15. Similarly, the decision of the Calcutta High Court in Prakash Chandra Gangoly v. Nawan estates Private Limited (supra) also turned on the facts of that case. In that case, the court observed that all that is said in negotiations for amicable settlement is generally without prejudice, even if the said words are not expressly used. There is no dispute as to the proposition that offers and counter offers made to amicably resolve the disputes would generally be without prejudice to the rights and contentions of the parties. However, the question whether an assertion made or an offer made, is without prejudice or not, has to be discerned from the context in which it was made. In the present case, the arbitral tribunal, which has the final word on appreciating the evidence and material placed on record, has come to a specific finding that BHEL’s offer to refund Rs.72 lacs, was in the context of determining the cancellation charges as required under the terms of the Agreement. The said finding is neither perverse nor patently illegal and, therefore, cannot be interfered with in these proceedings.
16. The reliance placed by Mr Somiran Sharma, learned counsel for BHEL on the decision of the Supreme Court in Oil And Natural Gas Corporation Limited v. Western Geco International Limited (supra) is wholly misplaced. There is no merit in the contention that the arbitral tribunal did not follow a judicial approach while adjudicating the disputes.
17. The next issue to be examined is whether the arbitral tribunal had grossly erred in proceeding on the basis that BHEL had not established the costs incurred. BHEL had made a grievance that no issue with regard to the charges incurred by it had been framed. It was further contended that ASL’s claims were based solely on the premise that BHEL had agreed to pay the sum of Rs.1.86 crores and therefore, there was no occasion for BHEL to lead any evidence as to the costs incurred by it.
18. The said con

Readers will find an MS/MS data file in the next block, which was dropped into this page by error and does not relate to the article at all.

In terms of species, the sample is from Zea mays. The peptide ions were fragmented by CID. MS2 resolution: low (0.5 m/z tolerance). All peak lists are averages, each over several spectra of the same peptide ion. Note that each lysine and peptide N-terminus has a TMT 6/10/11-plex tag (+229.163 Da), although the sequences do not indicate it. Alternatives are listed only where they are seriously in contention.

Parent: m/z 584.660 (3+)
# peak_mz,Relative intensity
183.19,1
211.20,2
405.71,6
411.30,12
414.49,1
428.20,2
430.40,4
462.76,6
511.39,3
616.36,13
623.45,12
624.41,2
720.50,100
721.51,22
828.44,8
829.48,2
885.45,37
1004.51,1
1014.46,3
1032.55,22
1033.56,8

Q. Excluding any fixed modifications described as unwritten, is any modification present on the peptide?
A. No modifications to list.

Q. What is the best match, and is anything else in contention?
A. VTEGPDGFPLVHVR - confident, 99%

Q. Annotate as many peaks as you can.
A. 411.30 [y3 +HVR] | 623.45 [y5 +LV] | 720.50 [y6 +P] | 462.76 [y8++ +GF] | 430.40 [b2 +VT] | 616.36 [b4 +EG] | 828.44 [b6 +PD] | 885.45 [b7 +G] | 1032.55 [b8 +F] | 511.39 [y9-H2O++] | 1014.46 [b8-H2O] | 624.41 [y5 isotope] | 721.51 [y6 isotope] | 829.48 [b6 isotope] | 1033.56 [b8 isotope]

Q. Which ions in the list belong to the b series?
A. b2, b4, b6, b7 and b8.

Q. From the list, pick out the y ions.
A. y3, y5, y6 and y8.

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tention is also unpersuasive. First of all, there is no necessity for an arbitral tribunal to frame issues. The entire dispute before the arbitral tribunal was regarding the amounts payable/recoverable by ASL. Whereas, ASL had claimed that it was entitled for refund of a part of the amount paid as advance, BHEL had made counter claims. There was no dispute that ASL had paid the initial advance of Rs.2,47,50,000/-. In absence of the supply of the STG as contracted, ASL would be entitled to claim refund of the same. BHEL could always resist the claim by establishing the costs incurred by it or even by establishing the damages suffered. The Agreement also provided that on termination, BHEL would advice ASL as to the amounts owed for work on account of 'equipment and the services delivered, work completed/work in progress and work ordered on the subvendors as advised'. Thus, in order for BHEL for resist refund of the advance received, it was necessary for BHEL to establish the costs incurred. In the present case, the ASL had not claimed the entire refund but it merely prayed for refund of the amount as agreed by BHEL. Thus, even if BHEL was to dispute the same, it would nonetheless be expected to establish the costs incurred by it. This court finds no infirmity with the approach adopted by the arbitral tribunal. It is also necessary to observe that this court does not sit as an appellate court to review the decision of the arbitral tribunal. In the present case, this court is unable to accept that the impugned award is perverse or patently illegal. The contention that BHEL did not have opportunity to lead evidence on the costs incurred by it as no issue was framed, is unmerited as there is no requirement for an arbitral tribunal to frame issues for trial. 19. The petition and the pending applications are, accordingly, dismissed. No order as to costs.